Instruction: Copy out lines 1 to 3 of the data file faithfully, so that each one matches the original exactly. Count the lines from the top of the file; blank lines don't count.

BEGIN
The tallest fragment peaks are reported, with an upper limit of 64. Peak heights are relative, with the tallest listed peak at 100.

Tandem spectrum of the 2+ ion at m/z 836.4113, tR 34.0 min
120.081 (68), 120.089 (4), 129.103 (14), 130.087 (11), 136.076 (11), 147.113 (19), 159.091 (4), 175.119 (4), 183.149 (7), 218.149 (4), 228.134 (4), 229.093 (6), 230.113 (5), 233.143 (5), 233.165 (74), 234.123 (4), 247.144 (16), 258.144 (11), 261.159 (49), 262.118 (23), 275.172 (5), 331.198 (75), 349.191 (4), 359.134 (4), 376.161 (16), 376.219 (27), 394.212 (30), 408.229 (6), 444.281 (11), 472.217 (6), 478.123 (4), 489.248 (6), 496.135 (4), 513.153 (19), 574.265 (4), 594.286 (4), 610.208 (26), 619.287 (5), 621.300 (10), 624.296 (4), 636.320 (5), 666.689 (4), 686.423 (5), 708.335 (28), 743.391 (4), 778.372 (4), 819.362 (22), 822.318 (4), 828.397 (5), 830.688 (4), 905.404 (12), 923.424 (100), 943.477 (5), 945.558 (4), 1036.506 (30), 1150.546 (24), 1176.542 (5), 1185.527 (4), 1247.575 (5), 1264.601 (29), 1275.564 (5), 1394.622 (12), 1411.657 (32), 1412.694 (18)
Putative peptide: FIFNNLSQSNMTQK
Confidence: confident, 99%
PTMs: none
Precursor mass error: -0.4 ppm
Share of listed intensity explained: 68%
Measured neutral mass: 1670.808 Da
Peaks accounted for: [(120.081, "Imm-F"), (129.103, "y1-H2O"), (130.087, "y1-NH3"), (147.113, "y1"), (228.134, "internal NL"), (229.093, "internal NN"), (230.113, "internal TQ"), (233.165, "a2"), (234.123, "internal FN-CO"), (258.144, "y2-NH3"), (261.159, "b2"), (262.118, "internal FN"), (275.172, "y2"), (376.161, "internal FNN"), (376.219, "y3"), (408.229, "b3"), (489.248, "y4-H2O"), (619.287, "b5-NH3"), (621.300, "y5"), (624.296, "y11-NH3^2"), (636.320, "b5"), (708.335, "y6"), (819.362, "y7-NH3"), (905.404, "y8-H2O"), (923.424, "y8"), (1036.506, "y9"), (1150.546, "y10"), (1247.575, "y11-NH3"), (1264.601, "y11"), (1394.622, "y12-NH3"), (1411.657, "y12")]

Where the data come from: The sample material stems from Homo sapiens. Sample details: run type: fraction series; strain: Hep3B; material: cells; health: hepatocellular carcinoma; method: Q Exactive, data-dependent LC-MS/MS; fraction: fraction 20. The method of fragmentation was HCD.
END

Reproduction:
The tallest fragment peaks are reported, with an upper limit of 64. Peak heights are relative, with the tallest listed peak at 100.

Tandem spectrum of the 2+ ion at m/z 836.4113, tR 34.0 min
120.081 (68), 120.089 (4), 129.103 (14), 130.087 (11), 136.076 (11), 147.113 (19), 159.091 (4), 175.119 (4), 183.149 (7), 218.149 (4), 228.134 (4), 229.093 (6), 230.113 (5), 233.143 (5), 233.165 (74), 234.123 (4), 247.144 (16), 258.144 (11), 261.159 (49), 262.118 (23), 275.172 (5), 331.198 (75), 349.191 (4), 359.134 (4), 376.161 (16), 376.219 (27), 394.212 (30), 408.229 (6), 444.281 (11), 472.217 (6), 478.123 (4), 489.248 (6), 496.135 (4), 513.153 (19), 574.265 (4), 594.286 (4), 610.208 (26), 619.287 (5), 621.300 (10), 624.296 (4), 636.320 (5), 666.689 (4), 686.423 (5), 708.335 (28), 743.391 (4), 778.372 (4), 819.362 (22), 822.318 (4), 828.397 (5), 830.688 (4), 905.404 (12), 923.424 (100), 943.477 (5), 945.558 (4), 1036.506 (30), 1150.546 (24), 1176.542 (5), 1185.527 (4), 1247.575 (5), 1264.601 (29), 1275.564 (5), 1394.622 (12), 1411.657 (32), 1412.694 (18)